Posted on: Wednesday, August 18, 2004
Lawsuit opposes Stryker brigade
By William Cole
Advertiser Military Writer
Three native Hawaiian organizations are challenging the Army’s Stryker plan in federal court, saying the service failed to consider any location other than Hawai’i for the fast-strike unit, in violation of federal environmental law.
At a press conference at ‘Iolani Palace yesterday, Kipuka spokesman Beau Bassett talked about the lawsuit challenging the Stryker plan.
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The lawsuit, filed yesterday in U.S. District Court in Honolulu by Earthjustice on behalf of the ‘Ilio’ulaokalani Coalition, Na ‘Imi Pono and Kipuka, seeks to prevent the Army from going forward with the transformation of the 2nd Brigade at Schofield Barracks to a Stryker brigade.
The groups want the Army to delay the project until it expands its environmental impact statement to adequately consider “a range of alternate locations outside Hawai’i for transformation,” according to a news release.
In response to the suit, the 25th Infantry Division (Light) and U.S. Army, Hawai’i, released a statement yesterday saying, “We are disappointed that we have been sued as the Army has worked hard to involve the community and public throughout the planning process for transformation and the detailed environmental study conducted to ascertain the environmental effects.”
The environmental impact statement was released on June 4, and following a 30-day public review period, the Army signed a “record of decision” on July 7.
The approximately 3,000-page environmental review states that 1,736 tons of dust would be generated from increased vehicle traffic, an increase of 81 percent.
The Army plans to post 291 Stryker vehicles – similar to this one at McChord Air Force Base, Wash. – in Hawai’i by 2007.
The Army also concluded there would be significant effects on cultural and biological resources, but that mitigation efforts could reduce them.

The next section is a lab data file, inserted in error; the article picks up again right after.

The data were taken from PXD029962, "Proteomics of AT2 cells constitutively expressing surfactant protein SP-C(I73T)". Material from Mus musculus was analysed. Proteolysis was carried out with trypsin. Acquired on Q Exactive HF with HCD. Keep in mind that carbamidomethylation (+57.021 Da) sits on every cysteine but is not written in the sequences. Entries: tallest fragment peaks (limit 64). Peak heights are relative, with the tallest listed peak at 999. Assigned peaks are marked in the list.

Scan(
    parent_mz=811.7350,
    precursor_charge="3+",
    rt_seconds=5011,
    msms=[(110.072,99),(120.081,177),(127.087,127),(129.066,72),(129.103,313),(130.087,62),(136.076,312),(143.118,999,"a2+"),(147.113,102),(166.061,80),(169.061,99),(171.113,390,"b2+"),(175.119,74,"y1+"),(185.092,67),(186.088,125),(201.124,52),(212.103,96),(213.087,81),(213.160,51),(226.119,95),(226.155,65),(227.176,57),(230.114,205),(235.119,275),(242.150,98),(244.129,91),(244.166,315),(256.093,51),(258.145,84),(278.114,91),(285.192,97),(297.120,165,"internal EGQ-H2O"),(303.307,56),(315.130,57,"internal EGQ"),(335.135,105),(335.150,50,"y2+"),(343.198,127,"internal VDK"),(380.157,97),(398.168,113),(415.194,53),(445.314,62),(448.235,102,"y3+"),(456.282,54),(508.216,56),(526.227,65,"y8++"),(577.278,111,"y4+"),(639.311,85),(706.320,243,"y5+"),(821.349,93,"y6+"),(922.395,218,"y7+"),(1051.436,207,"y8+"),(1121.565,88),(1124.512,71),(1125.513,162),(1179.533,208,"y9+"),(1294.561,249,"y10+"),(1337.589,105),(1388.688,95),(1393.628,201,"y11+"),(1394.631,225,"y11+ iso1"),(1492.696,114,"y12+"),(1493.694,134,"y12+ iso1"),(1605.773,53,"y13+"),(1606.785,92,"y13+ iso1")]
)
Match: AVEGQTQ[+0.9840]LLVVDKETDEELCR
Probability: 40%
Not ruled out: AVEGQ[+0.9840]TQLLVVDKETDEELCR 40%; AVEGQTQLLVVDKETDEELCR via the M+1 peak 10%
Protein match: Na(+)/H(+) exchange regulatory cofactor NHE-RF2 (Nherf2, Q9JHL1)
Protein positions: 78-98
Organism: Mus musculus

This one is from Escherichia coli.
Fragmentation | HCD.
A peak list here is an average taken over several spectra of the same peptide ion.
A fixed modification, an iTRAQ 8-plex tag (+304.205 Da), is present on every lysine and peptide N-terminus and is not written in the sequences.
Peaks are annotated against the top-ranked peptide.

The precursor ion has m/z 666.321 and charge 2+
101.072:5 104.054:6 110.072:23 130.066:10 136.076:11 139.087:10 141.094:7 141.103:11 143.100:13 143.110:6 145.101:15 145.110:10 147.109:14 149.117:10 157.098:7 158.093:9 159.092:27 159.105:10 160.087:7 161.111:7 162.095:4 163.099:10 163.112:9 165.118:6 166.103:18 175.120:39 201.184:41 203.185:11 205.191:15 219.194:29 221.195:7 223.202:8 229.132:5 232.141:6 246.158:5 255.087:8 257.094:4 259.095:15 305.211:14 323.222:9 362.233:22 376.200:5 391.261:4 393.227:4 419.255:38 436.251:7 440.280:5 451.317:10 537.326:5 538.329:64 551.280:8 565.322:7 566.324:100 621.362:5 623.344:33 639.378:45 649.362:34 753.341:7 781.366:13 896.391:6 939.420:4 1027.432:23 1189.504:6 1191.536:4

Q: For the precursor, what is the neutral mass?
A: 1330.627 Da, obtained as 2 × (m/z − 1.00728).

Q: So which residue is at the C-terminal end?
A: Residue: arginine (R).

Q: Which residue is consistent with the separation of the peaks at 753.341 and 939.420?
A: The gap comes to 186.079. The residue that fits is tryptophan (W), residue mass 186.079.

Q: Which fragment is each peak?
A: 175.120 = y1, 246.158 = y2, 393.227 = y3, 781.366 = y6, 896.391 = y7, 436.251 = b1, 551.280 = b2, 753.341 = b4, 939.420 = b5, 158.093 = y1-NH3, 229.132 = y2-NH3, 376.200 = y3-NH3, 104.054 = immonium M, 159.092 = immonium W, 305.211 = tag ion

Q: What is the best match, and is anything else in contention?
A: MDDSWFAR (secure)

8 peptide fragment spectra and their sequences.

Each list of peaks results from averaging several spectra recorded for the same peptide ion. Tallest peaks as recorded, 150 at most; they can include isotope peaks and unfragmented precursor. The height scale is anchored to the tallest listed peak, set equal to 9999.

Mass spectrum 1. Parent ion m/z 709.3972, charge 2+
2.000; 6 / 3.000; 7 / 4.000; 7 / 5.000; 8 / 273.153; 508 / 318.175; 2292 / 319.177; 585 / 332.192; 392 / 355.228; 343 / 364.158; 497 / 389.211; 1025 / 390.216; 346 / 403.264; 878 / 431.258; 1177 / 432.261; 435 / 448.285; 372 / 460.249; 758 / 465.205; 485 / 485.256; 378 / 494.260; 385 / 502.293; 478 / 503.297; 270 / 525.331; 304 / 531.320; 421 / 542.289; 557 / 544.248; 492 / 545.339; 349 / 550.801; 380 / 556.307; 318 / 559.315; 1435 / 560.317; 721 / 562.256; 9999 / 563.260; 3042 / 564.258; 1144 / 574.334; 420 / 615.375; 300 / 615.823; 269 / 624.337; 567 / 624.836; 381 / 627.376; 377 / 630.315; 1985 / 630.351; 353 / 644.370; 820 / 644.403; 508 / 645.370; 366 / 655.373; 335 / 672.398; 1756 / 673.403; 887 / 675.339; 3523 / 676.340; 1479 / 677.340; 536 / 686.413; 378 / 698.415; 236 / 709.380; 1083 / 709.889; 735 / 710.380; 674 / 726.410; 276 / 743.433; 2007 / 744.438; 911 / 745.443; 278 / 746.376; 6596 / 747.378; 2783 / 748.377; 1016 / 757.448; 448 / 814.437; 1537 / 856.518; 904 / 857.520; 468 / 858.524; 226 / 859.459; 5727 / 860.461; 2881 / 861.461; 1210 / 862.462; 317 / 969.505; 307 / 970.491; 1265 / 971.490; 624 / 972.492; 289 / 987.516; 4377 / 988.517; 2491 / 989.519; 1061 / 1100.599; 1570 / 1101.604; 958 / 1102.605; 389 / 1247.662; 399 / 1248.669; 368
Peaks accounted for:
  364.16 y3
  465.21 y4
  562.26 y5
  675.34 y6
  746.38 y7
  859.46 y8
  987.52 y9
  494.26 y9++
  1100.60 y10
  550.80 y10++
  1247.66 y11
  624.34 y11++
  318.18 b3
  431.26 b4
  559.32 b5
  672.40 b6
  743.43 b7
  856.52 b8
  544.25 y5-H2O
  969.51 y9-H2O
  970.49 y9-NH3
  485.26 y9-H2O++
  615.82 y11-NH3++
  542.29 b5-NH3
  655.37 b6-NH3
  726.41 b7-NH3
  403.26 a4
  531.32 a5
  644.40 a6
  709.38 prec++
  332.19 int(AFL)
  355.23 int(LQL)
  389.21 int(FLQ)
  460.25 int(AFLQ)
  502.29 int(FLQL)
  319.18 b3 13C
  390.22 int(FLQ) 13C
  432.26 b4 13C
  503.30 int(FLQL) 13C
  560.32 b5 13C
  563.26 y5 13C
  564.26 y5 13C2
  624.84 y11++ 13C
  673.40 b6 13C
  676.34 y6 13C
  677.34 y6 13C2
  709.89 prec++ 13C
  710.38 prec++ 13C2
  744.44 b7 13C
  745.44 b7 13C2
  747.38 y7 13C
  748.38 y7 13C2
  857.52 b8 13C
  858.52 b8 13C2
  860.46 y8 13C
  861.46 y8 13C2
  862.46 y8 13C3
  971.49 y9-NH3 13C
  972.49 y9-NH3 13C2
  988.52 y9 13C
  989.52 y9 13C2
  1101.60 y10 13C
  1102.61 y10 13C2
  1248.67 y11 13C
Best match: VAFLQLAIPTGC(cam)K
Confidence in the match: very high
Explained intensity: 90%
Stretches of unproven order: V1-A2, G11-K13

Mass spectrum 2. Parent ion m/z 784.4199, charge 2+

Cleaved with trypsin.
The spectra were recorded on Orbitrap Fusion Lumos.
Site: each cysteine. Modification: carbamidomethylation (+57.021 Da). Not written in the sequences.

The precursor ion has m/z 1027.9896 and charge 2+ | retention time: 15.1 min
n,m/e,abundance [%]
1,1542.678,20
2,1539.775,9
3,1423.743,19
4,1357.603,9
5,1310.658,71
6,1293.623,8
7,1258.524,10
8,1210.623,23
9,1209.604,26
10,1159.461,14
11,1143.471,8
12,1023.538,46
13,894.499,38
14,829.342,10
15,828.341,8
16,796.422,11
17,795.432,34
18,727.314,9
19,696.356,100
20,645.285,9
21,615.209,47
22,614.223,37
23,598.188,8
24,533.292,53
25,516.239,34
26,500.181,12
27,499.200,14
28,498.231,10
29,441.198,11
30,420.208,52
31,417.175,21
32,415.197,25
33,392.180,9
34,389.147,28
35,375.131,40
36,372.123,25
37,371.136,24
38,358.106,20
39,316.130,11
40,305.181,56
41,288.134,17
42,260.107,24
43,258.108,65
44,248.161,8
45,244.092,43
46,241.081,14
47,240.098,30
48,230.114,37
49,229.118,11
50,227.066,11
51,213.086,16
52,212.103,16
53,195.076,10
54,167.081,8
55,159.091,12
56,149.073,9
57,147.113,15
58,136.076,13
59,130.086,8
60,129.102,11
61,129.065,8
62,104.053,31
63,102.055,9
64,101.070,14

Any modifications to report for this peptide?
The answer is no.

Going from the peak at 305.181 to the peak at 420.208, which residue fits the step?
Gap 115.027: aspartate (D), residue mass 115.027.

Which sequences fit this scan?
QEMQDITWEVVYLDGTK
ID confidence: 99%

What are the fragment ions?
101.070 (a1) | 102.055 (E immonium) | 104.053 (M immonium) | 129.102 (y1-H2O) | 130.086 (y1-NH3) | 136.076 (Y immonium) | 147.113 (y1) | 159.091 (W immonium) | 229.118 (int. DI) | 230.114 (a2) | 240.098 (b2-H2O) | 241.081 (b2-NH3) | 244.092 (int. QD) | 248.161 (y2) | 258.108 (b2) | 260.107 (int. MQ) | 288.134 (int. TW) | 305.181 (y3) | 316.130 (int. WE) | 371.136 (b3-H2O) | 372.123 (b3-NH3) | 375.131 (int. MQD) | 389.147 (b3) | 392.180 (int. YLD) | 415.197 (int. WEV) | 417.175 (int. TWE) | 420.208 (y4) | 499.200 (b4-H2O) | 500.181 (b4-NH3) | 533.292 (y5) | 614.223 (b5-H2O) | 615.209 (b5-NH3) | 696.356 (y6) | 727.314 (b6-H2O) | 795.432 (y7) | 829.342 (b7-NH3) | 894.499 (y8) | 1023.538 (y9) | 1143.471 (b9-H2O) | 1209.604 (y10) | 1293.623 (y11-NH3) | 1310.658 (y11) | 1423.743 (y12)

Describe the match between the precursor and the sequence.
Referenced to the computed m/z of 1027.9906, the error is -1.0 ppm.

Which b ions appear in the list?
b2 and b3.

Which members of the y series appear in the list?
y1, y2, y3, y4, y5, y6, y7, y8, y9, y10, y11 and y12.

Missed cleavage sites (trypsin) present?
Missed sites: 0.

The Army said it was going ahead with the Stryker Brigade because it is “critical to achieving current and future national security objectives in U.S. Pacific Command’s area of responsibility.”
Vicky Holt Takamine, president of the ‘Ilio’ulaokalani Coalition, said native Hawaiians have a responsibility to preserve and protect the natural and cultural resources of Hawai’i.
“With every move to destroy cultural sites, to destroy endangered species, native Hawaiian resources that are vital to our cultural practices, we find it extremely difficult to pass on these traditions to the next generation,” Holt Takamine said.
The Army last month gave final approval to the $1.5 billion brigade of 291 Stryker vehicles while acknowledging the cultural and environmental concerns of those who have opposed it.
The plan calls for the acquisition of 1,400 acres on O’ahu and 23,000 acres on the Big Island, and networks of private trails for the 20-ton Stryker vehicles.
Earthjustice attorney David Henkin said the National Environmental Policy Act requires federal agencies to look at the range of alternatives before proceeding with a plan such as the Stryker Brigade, which is expected to be operational by 2007.
“They didn’t look at that at all,” Henkin said at a news conference on the grounds of ‘Iolani Palace yesterday. He said the closest the Army got was examining two alternatives – transforming a brigade in a different location, and transforming the 2nd Brigade at Schofield but sending its members to the Mainland for training.
Reach William Cole at firstname.lastname@example.org or 525-5459.